Not reported on my Cayenne for a little while, so that is worth an update. It’s been a busy bus and not had much love since fitting the new propshaft in September. You might remember that I bought a recon shaft and that was not right so had to send it back, then bought a new one and that had a small vibration when I fitted it.
My plan was to refit that second one using a Porsche propshaft alignment tool and then have my original shaft reconditioned by some old-school guys in Nottingham and fit that to sort it once and for all. A great plan and so far I have managed to achieve none of it! Busy, busy, busy: it may happen over Christmas.
Minor vibration notwithstanding, the Cayenne trucks on regardless. I had to top up the coolant by quite a lot for the first time in months the other day, so I guess I have a leak. As the Cayenne is approaching 140k miles, it could be water pump or could be rad wearing out. The centre coolant pipes in the V8 have been changed to aluminium, so unlikely to be that. I’ll look at it when it’s next on a lift.
It being winter, the starter has gone sluggish again, rarely starting first time from cold. I have another starter to recon and fit, but that’s another project not sorted yet. I did manage to swap the worn-out summer tyres for nice set of part-worn Pirelli Scorpion winter tyres on 19″ wheels. I like the look on the original Cayenne wheels, and the early 19s are wider than later rims. Not convinced about ultimate grip of the Scorpions but a: they are better than nothing and b: they are on the car now so we will wear them out. I’ll wash the truck when I change back to summer tyres.
Swapping the wheels gave me a chance to to check the brakes: still looking good after plenty of miles. A big tick for lifespan of Mintex discs and pads for Cayenne. Things that will not last much longer include the rear light units – will have to replace the offside one soon as it has now started filling up with water over time. Resealing the unit made no real difference, so I drilled a few small holes in the base to let water escape. It’s had condensation problems since the day I bought it, which is common on Cayennes and very annoying.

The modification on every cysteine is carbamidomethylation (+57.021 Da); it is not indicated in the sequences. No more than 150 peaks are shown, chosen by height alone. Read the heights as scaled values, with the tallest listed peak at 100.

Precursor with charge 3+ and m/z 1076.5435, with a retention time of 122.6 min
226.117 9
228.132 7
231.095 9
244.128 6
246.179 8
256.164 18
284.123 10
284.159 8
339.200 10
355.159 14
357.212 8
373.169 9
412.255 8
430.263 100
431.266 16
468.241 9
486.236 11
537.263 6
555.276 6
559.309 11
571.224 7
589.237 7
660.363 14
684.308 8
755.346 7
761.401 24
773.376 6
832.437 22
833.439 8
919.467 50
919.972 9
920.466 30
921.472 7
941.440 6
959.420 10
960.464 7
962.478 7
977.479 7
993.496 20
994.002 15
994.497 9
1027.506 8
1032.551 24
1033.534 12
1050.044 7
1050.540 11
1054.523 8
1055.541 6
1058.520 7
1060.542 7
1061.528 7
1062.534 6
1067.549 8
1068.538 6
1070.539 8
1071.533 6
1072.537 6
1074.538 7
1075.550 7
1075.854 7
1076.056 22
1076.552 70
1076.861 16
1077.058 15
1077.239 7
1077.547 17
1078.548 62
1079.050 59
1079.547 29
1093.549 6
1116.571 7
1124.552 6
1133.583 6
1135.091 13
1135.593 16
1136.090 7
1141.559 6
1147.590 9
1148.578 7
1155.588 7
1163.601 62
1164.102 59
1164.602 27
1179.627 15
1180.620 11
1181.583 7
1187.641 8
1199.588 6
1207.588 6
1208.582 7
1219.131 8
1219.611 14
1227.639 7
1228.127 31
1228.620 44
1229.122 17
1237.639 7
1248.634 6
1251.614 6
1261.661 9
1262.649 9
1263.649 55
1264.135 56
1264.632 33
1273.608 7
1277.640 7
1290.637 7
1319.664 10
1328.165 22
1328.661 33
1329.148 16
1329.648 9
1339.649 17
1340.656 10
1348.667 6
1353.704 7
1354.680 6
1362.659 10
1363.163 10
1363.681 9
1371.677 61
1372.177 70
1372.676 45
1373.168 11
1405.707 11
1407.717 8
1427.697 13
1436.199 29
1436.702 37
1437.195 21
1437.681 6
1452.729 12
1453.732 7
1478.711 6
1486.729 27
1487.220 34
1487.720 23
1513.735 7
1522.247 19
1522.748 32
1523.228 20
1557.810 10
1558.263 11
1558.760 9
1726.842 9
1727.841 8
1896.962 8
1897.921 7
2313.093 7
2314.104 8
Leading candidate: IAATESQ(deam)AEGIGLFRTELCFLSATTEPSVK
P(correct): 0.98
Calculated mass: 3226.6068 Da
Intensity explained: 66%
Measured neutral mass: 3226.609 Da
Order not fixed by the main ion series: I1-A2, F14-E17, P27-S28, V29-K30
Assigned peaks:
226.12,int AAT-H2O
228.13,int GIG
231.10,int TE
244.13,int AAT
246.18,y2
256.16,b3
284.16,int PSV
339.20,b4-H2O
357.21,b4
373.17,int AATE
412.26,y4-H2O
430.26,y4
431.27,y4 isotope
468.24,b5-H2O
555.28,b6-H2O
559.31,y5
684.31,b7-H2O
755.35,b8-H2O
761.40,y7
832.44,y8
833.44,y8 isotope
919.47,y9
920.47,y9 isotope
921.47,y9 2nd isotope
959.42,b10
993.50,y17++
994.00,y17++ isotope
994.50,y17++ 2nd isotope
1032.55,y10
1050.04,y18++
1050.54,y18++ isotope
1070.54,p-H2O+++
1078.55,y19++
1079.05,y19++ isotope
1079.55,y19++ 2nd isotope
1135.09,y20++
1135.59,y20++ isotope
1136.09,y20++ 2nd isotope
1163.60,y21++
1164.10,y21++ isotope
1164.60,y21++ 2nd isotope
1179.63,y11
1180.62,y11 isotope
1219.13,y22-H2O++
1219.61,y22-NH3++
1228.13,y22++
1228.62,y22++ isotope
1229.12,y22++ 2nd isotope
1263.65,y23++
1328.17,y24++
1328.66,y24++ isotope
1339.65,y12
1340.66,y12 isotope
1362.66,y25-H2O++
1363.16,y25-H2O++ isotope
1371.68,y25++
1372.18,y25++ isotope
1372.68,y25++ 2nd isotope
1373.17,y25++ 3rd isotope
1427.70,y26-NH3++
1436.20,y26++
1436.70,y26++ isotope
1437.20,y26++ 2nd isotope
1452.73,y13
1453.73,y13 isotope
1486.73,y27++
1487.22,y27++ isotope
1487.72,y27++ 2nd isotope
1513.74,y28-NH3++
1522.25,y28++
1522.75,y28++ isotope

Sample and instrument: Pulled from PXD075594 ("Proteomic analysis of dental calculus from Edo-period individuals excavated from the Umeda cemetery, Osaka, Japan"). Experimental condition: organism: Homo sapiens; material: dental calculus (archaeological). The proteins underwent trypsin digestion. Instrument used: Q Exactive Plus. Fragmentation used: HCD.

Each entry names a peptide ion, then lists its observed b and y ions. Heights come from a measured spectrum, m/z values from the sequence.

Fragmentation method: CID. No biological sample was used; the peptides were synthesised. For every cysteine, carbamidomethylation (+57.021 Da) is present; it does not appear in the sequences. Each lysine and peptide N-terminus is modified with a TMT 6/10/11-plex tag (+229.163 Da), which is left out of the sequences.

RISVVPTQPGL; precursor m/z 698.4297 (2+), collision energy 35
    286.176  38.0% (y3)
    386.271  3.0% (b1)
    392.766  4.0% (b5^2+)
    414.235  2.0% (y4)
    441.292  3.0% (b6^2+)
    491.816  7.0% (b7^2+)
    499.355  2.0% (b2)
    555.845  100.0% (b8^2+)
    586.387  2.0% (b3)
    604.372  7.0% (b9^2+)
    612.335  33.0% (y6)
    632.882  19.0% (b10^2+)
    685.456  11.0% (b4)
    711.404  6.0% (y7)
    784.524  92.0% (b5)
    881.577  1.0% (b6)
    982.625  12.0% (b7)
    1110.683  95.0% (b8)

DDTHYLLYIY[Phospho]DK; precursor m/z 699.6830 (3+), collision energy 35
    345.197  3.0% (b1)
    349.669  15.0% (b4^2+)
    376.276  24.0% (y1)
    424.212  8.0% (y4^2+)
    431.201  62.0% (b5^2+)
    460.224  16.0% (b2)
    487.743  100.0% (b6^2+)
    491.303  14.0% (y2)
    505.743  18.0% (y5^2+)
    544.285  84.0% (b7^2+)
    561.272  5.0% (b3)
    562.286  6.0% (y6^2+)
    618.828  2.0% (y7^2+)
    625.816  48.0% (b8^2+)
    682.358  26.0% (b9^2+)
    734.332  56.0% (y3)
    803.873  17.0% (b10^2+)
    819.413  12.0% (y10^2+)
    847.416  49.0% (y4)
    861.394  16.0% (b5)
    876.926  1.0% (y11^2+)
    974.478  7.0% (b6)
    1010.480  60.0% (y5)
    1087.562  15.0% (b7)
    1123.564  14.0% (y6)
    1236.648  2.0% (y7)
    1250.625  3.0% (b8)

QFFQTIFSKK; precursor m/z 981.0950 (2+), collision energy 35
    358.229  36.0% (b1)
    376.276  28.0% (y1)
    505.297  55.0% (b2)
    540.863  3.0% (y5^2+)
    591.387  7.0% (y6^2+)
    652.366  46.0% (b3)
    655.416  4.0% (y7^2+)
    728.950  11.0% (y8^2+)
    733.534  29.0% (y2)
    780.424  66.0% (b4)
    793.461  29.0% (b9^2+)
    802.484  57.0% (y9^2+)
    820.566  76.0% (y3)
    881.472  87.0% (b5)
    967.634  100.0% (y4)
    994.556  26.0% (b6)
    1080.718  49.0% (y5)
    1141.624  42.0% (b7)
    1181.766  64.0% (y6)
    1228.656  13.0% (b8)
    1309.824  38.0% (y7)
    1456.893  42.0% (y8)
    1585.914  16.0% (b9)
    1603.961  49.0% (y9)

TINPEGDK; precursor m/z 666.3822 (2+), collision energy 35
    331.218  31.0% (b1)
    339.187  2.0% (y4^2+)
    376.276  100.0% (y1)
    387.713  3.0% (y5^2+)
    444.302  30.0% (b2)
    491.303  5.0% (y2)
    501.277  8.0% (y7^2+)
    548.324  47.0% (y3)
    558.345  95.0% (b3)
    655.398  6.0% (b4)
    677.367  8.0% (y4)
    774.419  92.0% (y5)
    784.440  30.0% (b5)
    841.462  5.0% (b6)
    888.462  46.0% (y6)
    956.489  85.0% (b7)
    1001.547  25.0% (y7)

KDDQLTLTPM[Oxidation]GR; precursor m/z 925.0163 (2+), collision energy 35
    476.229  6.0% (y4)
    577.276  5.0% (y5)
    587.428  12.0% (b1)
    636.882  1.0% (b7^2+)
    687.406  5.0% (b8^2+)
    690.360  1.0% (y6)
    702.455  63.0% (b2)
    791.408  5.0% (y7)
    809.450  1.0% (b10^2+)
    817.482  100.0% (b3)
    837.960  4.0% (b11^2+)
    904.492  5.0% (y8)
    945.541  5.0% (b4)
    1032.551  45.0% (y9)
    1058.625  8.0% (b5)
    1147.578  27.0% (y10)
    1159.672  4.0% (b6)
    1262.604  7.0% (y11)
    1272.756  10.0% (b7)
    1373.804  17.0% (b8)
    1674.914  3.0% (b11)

A change to new Philips X-treme headlamp bulbs brought a lot of irate drivers on a high-speed thrash up the A34 from Portsmouth one evening. Coming up behind people quickly with my headlamps on dipped beam, the Philips pattern was obviously dazzling the car in front, but turning the headlamp beam height adjuster had zero effect on angle. Took the lamps apart the following day to find neither adjuster was working internally, so I am looking for headlamps now also: new ones are mega expensive.
Having recently used the Big Pig to tow Tuthill’s 997 R-GT rally car to a PCGB GT3 Register open day, a good friend asked me this morning what he should be paying for a used Porsche Cayenne, to do a bit of towing and usual mix of everyday work stuff. I have to confess, I pointed him towards a Landcruiser instead. He may still buy a Cayenne, but it won’t be on my say-so.
You’ll pay a bit extra up front for the Landcruiser (a proper 4.2 TD Landcruiser that is, not a 3.0 Colorado or whatever), but it comes with better reliability, better economy and better residual values. You don’t get quite as much personality, but personality is well down the list when a truck can’t hold itself together at 140k miles: small beans for a working machine. That said, I have a Landcruiser in the garage, and no plans to sell the Cayenne, so what the heck do I know! 😀